The amount of support will be determined according to the total cost of the project, as well as the other sources of funds invested by other stakeholders and the applicant.

Finally, it is important to note that the CSA will also make its funding decisions based on the best interests of the Canadian space program and in order to promote a balanced approach to favor a healthy, diversified and competitive Canadian satcom industry.

Evaluation criteria

  1. Degree of innovation

    This criterion evaluates the novelty associated with the new concepts, products and/or know-how to be developed. Innovation can range from sustaining innovations that improve the performance of existing products (but do not create new markets) to disruptive innovations that offer an entirely different value proposition leading to the creation of new markets.

  2. Market assessment

    This criterion evaluates the applicant's understanding of the market needs associated with the proposed technology. It includes a thorough analysis of market demand. Incidentally, this criterion also evaluates whether the proposal addresses the existence and number of competing alternatives on the market.

  3. Alignment with Program objectives and benefits to Canadian

    This criterion evaluates the alignment of the proposed activities with the specific objectives of Canada's participation in the ARTES program and the more general objectives of the ESA program. It also assesses the benefits for Canadian, including the socio-economic benefits that would result from the proposed activities.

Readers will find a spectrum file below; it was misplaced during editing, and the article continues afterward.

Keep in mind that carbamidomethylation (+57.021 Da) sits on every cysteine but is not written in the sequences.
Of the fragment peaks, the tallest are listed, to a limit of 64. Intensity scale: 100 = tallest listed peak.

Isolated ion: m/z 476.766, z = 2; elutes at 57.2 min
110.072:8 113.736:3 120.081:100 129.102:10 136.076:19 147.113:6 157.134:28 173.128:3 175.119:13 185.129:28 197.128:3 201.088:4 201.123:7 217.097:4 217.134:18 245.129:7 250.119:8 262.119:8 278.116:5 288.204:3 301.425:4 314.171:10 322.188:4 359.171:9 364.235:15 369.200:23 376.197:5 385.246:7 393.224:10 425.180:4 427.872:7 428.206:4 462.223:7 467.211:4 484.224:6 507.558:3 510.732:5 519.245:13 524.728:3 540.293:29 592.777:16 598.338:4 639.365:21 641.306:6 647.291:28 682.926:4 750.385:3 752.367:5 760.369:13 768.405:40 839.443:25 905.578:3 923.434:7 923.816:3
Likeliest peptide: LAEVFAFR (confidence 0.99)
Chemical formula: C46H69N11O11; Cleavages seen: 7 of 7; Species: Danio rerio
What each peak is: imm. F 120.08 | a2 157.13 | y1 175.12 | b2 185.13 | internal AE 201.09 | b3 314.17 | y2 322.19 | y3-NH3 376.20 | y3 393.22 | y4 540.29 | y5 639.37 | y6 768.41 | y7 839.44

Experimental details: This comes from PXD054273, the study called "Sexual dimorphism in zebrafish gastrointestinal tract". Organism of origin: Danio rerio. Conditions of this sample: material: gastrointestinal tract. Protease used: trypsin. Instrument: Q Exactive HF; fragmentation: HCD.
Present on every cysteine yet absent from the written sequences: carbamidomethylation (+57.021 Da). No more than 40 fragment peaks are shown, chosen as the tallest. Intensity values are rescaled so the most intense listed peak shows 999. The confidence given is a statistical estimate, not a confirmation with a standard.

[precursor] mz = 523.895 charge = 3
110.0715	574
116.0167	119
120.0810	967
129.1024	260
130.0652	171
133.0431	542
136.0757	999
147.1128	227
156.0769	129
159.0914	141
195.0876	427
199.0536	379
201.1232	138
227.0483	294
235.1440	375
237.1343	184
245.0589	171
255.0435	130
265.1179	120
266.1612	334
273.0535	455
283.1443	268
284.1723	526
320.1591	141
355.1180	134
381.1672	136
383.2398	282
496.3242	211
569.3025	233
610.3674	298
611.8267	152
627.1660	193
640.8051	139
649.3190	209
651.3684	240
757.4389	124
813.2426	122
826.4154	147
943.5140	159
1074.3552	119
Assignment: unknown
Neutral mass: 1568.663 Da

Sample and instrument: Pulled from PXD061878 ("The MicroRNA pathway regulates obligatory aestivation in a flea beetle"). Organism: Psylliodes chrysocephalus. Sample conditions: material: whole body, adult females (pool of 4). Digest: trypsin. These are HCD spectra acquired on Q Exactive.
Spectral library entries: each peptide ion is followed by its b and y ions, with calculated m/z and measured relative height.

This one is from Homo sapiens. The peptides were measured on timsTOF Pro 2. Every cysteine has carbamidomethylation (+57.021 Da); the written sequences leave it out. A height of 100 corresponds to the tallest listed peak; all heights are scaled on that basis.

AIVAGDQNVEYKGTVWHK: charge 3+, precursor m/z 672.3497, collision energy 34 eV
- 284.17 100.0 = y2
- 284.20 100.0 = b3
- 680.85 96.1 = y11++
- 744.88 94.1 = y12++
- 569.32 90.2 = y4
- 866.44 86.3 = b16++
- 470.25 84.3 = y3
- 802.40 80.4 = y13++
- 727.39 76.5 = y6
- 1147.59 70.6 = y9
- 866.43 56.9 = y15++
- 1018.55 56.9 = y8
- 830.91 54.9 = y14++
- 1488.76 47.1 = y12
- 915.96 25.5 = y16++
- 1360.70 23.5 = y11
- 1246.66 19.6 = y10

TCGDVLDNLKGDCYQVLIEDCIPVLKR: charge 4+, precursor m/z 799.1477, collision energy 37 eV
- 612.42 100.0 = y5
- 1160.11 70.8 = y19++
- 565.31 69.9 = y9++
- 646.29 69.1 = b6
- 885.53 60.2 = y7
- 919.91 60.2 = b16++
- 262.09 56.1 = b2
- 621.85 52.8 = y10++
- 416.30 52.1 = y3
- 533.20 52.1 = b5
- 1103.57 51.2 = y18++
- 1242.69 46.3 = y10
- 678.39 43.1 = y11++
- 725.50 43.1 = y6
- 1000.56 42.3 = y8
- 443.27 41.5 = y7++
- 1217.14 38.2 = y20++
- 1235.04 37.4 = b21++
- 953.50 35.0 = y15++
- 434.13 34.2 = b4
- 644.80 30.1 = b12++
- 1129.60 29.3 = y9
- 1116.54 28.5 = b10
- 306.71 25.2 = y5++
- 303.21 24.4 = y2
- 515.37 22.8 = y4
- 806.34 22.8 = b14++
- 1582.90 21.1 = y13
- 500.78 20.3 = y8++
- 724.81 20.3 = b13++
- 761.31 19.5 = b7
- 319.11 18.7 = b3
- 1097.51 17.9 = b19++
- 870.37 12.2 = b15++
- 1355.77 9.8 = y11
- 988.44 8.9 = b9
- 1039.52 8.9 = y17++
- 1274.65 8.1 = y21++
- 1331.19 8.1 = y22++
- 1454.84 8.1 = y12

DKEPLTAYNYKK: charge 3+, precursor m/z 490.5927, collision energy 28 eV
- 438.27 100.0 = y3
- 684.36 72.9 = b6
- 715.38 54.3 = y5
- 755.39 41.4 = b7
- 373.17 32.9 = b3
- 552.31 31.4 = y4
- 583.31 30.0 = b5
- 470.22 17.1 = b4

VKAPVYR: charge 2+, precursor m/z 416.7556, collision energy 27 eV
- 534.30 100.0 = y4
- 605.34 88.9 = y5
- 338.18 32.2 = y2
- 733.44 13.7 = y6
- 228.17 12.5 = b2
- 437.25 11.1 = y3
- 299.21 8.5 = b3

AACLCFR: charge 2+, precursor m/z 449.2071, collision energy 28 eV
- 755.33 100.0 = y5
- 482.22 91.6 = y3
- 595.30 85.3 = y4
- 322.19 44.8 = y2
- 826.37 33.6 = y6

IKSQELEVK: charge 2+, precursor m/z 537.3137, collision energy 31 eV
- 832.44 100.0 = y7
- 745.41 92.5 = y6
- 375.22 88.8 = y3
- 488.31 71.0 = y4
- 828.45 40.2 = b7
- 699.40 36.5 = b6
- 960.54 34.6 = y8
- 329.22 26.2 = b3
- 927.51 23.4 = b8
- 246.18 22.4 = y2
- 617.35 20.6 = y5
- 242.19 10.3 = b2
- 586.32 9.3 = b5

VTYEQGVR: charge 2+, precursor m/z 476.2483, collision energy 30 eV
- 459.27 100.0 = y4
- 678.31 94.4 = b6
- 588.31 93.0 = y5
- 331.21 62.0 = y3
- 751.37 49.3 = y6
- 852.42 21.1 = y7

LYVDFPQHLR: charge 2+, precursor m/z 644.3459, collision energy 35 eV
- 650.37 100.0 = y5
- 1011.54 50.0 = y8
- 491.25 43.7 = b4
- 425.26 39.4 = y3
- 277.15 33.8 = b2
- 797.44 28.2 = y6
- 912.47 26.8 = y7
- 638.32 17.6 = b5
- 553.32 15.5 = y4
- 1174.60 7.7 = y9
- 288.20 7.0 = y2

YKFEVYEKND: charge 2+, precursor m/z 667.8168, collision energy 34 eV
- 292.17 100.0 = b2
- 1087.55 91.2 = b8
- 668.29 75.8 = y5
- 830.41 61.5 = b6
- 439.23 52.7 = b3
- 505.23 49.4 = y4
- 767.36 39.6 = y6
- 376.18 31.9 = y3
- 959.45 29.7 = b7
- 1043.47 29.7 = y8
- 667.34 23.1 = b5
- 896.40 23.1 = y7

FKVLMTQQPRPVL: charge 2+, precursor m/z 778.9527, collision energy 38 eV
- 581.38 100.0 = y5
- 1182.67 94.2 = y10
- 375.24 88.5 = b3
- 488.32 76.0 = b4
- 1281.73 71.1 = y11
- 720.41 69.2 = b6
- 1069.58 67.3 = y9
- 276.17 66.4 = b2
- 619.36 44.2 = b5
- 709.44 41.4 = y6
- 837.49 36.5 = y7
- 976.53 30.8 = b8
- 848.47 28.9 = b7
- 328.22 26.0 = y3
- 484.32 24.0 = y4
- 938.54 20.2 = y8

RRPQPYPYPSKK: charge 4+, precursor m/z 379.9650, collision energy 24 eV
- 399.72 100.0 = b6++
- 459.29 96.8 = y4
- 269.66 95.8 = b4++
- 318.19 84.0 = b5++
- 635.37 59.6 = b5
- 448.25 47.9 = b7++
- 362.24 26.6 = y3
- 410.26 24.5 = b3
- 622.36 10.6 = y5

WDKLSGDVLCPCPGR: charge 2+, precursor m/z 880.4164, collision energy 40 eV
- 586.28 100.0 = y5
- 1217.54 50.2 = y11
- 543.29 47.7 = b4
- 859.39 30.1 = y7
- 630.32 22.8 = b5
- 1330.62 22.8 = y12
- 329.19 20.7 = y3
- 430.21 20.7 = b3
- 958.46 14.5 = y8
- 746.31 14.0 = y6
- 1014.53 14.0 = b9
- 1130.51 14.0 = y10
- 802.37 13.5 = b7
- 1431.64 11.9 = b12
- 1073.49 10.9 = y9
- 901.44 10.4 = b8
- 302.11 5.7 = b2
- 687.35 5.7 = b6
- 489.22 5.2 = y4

4. Development of industrial core capabilities

    This criterion evaluates the potential of increasing industrial capabilities through the advancement of knowledge (know-how) or improvement of the state-of-the-art. It also assesses how the proposed project will contribute to enhancing Canadian industry's ability to meet national space needs. This readiness is reflected by the breadth and depth of the technological domains in which the Canadian industry is active.

  5. Competitive advantage

    This criterion assesses the merit and potential of the proposed project to positively affect the company's competitive advantage and/or overall market share. It is recognized that an improvement in the company's overall market share (or competitive advantage) can be achieved through creating a new market, penetrating for the first time an existing one and/or increasing one's position in an already accessed market.

  6. Path to commercial potential/flight opportunities

    This criterion evaluates the applicant's roadmap for implementing the technology in space. This criterion seeks answers to the following:

    • Does the applicant have a post-project strategy, with expected budget and schedule, to further develop the technology in order to achieve commercial potential?
    • What future space missions are relevant for this technology?

Annex A: ESA Program objectives

Canada and ESA have been cooperating in space activities for over 40 years. Formal Canada–ESA cooperation started in 1979, with the signing of the first Cooperation Agreement that has since been renewed four times. The main objectives of the Canada/ESA Cooperation Agreement are to:


Should you have any questions about the cooperation between Canada and the ESA, contact us at